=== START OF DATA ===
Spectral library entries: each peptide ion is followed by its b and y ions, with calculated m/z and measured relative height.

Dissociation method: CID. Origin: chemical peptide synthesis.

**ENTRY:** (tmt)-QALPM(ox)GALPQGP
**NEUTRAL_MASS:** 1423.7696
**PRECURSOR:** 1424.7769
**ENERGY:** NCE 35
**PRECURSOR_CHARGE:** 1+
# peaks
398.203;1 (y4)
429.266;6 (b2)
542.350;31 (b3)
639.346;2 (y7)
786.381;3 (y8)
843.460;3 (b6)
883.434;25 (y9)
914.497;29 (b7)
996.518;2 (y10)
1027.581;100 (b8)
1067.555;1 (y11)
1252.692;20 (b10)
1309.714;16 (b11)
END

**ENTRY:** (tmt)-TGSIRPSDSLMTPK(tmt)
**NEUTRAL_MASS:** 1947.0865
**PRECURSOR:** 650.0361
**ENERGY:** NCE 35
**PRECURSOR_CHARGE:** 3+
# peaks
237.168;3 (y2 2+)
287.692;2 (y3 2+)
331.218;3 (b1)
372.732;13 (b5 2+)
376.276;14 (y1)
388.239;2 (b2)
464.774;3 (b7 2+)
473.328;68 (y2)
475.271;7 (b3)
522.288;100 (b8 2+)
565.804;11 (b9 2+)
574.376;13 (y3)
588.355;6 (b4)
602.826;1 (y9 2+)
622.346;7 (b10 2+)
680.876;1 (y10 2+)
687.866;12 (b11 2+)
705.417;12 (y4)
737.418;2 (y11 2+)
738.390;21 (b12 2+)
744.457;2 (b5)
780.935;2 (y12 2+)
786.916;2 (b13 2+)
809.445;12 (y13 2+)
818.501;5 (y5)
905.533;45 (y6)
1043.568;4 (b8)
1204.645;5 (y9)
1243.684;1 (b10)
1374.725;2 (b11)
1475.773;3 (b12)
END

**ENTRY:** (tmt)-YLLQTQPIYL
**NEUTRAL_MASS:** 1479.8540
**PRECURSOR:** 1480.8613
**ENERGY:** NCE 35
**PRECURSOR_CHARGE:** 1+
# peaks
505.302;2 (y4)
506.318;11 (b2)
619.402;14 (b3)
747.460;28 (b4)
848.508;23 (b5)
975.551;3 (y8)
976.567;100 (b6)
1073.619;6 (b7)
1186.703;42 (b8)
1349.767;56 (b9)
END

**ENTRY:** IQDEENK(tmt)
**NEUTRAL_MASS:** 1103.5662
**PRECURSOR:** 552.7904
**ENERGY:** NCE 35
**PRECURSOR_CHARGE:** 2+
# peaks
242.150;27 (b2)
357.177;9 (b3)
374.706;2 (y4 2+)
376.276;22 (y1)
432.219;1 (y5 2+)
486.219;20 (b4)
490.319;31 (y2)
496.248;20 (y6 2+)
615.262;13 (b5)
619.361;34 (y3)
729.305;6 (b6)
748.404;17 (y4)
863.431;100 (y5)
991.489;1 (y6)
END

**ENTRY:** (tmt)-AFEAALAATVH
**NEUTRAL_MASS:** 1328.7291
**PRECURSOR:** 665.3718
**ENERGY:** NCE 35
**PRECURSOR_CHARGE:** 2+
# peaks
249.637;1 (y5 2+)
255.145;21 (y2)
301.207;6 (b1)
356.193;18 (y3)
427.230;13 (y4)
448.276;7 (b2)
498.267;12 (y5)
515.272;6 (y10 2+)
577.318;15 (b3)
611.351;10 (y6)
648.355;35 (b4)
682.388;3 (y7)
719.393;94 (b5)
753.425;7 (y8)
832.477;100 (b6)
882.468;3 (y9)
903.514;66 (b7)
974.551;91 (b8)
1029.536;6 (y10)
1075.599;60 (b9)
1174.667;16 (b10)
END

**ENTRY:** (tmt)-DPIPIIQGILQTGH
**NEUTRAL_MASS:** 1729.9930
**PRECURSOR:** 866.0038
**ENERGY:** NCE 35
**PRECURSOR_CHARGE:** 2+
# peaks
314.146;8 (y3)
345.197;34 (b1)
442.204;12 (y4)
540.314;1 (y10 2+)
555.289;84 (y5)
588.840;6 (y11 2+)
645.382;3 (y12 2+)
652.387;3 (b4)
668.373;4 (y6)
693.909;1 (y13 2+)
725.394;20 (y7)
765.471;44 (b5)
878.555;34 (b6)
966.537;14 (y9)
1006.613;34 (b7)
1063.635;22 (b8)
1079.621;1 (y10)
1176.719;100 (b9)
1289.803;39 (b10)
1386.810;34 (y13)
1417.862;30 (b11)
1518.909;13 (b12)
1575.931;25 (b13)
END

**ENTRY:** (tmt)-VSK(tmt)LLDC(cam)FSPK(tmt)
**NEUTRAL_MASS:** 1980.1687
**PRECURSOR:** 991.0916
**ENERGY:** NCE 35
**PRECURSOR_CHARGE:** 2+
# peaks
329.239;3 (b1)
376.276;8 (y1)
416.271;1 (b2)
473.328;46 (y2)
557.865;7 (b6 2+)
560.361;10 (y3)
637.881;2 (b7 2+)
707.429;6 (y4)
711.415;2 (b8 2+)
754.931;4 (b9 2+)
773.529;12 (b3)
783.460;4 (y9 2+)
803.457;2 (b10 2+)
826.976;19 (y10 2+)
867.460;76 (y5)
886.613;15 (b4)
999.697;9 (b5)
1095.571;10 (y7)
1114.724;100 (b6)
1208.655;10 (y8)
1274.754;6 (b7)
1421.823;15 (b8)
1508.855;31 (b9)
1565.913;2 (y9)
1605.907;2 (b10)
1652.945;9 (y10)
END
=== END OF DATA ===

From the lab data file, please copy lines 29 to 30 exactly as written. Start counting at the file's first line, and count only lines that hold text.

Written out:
237.168;3 (y2 2+)
287.692;2 (y3 2+)